The broken glass and burned wreckage are still being cleared in the wake of the riots that convulsed Baltimore's streets on 27 April. The final trigger of the unrest was the funeral of a 25-year-old African-American man who had died in police custody, but observers point to many other root causes, from income inequality to racial discrimination. But for a few researchers who are studying Baltimore's unrest, the question is not the ultimate causes of the riot but its mechanism: How do such riots self-organize and spread? One of those researchers, Dan Braha, a social scientist at the New England Complex Systems Institute in Cambridge, Massachusetts, has been collecting data from Twitter that spans the riot from buildup to aftermath, part of a larger study of social media and social unrest around the world.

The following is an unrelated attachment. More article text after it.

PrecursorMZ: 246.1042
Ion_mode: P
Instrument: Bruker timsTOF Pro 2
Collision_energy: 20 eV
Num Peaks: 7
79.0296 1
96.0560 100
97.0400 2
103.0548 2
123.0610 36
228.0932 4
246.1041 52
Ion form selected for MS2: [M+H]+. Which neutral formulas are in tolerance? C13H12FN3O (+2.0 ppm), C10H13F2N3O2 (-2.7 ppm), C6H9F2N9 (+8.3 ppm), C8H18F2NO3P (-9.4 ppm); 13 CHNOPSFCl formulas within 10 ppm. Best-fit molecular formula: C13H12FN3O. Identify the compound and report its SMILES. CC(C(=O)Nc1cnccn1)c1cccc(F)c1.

Q: What can you learn about the Baltimore riots from social media?
A: The protesters are mostly teens who use social media routinely. The riots that started around 3:30 p.m.—ignited by messages on social media urging high school students to “purge”—spread within 3 hours around the city. It's interesting to see the pattern of spread, much like forest fires, spreading in clusters and locally. The riots, in my view, could easily spread also across other cities in the United States where racial tensions are high and are close to a tipping point.